Thursday, December 20, 2007


A couple of months prior to our trip, I finally told Tanya and Ollie what I did for a living. Their response was a couple of grunts and a shrug. We were up to our elbows in dope and nothing mattered.

But on this trip, I could feel the seed embed itself in their brains and begin to sprout. We all slowly awakened to many feelings and sensations and thoughts – one of which was “A stripper rents a room from us. How should we deal with it?” In my head, “Is this whole living arrangement in trouble now?”
These thoughts existed, but were in the backs of our minds. While upstate, we lived in a fantasy world. We escaped from everything.

The afternoon we returned to Cary’s house was a bad one for Tanya. We were lowering our methadone doses and this one hit her particularly hard. We had no other source of illegal methadone, so she couldn’t up her dose to keep comfortable. When we arrived, she had a blanket wrapped around her shoulders, shuddering. Cary was very nurturing towards her. She overplayed her suffering like a child and demanded to be hand—fed chicken noodle soup. I acted concerned but I was annoyed. First off, Cary almost died from AIDS less than a year ago. I could never make a fuss like Tanya was making and really expect sympathy from Cary. But she did. Second, Cary’s whole family was there, and Tanya was the person most familiar with all the family members. By overplaying her sickness, and isolating herself and Ollie physically in another room, she made my initial experience awkward.

Luckily, Cary’s family turned out to be friendly. I drank wine with his late-50s parents. I remember telling his father that he absolutely had to see Tommy the movie if he wanted a prime example of good cinematography.

After calming Tanya down, Cary came out of “her” room and procured a joint from his pocket. He said it was sprinkled with coke.

We sat outside on the back porch to smoke it. It was chilly and pitch-dark. Soon, I began to hallucinate that snow was falling. Ollie said he saw the same thing: snow.

After the soaring high was over, I went back into the house and talked more with Cary’s parents and his brother.
Cary was gay – a flamer. He’s the chubby type with meticulously-groomed, female-arched brows. His brother, Glenn, was a gruff upstate redneck-woodsman. As opposite as the brothers were on the male spectrum, they had an interesting similarity. No matter what Cary ever said, whether it was a response to a question, or telling a story, or anything – in essence, the real message was always the same: “Whatever! I’m lewd, gay, and proud!”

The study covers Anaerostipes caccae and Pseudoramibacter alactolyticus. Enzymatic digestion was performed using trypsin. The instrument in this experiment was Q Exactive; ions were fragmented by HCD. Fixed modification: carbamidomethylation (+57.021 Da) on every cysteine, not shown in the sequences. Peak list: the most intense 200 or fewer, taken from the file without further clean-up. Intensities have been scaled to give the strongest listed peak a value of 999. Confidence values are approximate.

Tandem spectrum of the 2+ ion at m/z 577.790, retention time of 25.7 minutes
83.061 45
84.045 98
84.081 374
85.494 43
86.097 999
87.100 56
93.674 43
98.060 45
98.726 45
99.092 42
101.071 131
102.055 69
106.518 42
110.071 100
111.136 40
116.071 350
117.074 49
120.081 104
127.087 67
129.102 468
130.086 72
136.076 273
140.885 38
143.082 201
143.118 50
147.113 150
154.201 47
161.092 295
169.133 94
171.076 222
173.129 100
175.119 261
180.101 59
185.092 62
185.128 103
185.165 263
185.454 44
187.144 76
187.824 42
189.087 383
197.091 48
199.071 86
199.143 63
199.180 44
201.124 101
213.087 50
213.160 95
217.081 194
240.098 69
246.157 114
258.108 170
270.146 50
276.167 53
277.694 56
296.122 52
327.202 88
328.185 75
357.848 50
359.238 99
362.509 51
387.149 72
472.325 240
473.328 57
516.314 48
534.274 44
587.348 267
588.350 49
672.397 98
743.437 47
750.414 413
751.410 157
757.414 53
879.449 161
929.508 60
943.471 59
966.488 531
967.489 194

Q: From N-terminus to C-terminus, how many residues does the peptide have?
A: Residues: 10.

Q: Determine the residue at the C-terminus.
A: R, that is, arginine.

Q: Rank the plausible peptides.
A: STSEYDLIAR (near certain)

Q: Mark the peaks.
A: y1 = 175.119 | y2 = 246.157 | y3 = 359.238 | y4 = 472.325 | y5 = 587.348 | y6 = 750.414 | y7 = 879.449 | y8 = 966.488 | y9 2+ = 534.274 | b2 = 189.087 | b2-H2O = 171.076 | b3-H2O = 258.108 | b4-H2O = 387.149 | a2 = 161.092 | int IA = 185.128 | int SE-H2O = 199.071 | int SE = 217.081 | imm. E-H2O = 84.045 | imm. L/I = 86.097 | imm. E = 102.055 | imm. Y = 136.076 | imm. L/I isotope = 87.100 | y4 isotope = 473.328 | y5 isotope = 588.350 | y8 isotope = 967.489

His brother exhibited this same trait, except for he always conveyed: “Whatever. No matter what, your problems will never be as bad as mine.”
It was both alarming and comforting to know what to expect from these two guys.

That night, we built a bonfire. It seemed crazy to build a bonfire where we did: under a huge pine tree. The tops of the flames were only maybe 10 feet below the tree’s boughs. I expected the tree to catch flame at any moment, but it didn’t. Glenn said it was one the wettest upstate summers on record. That must have saved us. We dragged all the nice lawn furniture in a circle around the flames. I felt bad for creating such a white trash spectacle in their quaint, pretty yard, but Tanya explained that Cary’s parents live under this rule: Cary and his friends can do whatever they want, because Cary’s family is so grateful Cary didn’t die from AIDS. I think they might have even promised God while Cary was on his deathbed. This immunity made me feel uncomfortable. As friendly as the parents were, they were utterly defeated by this lifestyle. Their beautiful home full of nice furniture was covered in dusty filth, hairballs, and dirty clothes. No one seemed to notice. I asked Tanya about this and she just shrugged and said it was normal.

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